The Washington Post

Annapolis woman is charged in murder-for-hire scheme

An Annapolis woman has been arrested on charges of helping her boyfriend try to hire a hit man to kill his wife.

Anne Arundel County police said Cynthia Lisa Mills, 47, of the 1600 block of Cananaro Drive helped her boyfriend, Wendell Brian Mansel, arrange and pay for a hit man in August. Mansel was arrested Aug. 3 in the case, and police said they discovered after his arrest that he was having an affair with Mills.

Leesburg police said Mansel, also of Annapolis, had asked a Leesburg man last summer for help in finding a contract killer. That man went to police, who then had an undercover officer pose as a hit man. Police said in a news release that Mansel met with the undercover officer in Leesburg over the course of several weeks “to lay out specifically what he wanted done — his desire was to have his wife killed.”

Leesburg officers worked with Anne Arundel police to ensure the safety of Mansel’s wife while they investigated him, Leesburg police said.

Leesburg police said Mansel delivered a gun and other valuables Aug. 3 as partial payment for the killing. Mansel is scheduled for trial in April in Loudoun County on charges of attempted capital murder, murder for hire and soliciting murder for hire.

Anne Arundel police said Mills helped plan the scheme and provided some of the money that Mansel paid to the undercover officer. The money exchange occurred in Anne Arundel, police said. Mills is charged with conspiracy to commit first-degree murder, solicitation of murder, and attempted first-degree murder. Mills turned herself in to Anne Arundel police after investigators obtained a warrant for her arrest Friday, police said.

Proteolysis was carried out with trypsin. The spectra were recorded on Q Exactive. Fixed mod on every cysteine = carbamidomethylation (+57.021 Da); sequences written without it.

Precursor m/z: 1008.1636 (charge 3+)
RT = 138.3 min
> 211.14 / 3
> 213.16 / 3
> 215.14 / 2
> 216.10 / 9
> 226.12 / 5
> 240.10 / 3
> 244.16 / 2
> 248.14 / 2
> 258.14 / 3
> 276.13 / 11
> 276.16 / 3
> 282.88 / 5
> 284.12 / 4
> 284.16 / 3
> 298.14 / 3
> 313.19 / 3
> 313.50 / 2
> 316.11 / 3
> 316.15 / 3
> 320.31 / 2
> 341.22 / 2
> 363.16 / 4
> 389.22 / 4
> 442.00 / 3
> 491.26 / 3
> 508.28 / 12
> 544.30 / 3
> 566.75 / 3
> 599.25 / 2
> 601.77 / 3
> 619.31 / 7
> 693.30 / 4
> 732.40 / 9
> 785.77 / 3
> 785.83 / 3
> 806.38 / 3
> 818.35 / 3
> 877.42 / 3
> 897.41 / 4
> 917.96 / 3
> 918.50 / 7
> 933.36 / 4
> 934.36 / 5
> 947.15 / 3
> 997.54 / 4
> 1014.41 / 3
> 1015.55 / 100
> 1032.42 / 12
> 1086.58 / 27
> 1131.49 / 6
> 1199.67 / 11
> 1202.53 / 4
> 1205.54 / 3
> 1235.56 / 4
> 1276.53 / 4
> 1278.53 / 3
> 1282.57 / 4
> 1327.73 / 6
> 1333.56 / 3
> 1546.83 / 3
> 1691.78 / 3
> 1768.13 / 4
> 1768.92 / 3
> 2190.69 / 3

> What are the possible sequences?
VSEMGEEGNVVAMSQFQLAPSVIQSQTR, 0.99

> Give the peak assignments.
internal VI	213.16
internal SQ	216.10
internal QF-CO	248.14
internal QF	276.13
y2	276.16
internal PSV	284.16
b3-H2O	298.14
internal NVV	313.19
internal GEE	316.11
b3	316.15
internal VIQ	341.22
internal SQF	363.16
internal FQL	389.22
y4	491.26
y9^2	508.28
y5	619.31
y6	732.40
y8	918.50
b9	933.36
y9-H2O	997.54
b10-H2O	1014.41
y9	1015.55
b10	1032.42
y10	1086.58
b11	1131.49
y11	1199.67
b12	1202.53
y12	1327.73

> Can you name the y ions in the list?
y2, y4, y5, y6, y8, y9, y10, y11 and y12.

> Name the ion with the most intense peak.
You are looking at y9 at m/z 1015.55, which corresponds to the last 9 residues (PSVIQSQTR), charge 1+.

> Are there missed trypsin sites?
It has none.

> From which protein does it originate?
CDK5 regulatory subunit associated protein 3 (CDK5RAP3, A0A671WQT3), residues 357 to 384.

A neighbor of Mills’s in the Revell Downs neighborhood said Mills lives with her three grown children. Phone records had no listing for Mills, and court records did not list an attorney for her. A phone message left at a number listed for her address was not returned.

Mansel’s attorney, Peter Greenspun, said his client is on leave from the Department of Energy, though he declined to specify his job there. Mansel is also a Navy reservist who served in Afghanistan, Greenspun said. “He’s a guy with a fantastic and productive background who’s served his country well,” he said. “This is a difficult and tragic situation, and we’re working through it.”

Katherine Shaver is a transportation and development reporter. She joined The Washington Post in 1997 and has covered crime, courts, education and local government but most prefers writing about how people get — or don’t get — around the Washington region.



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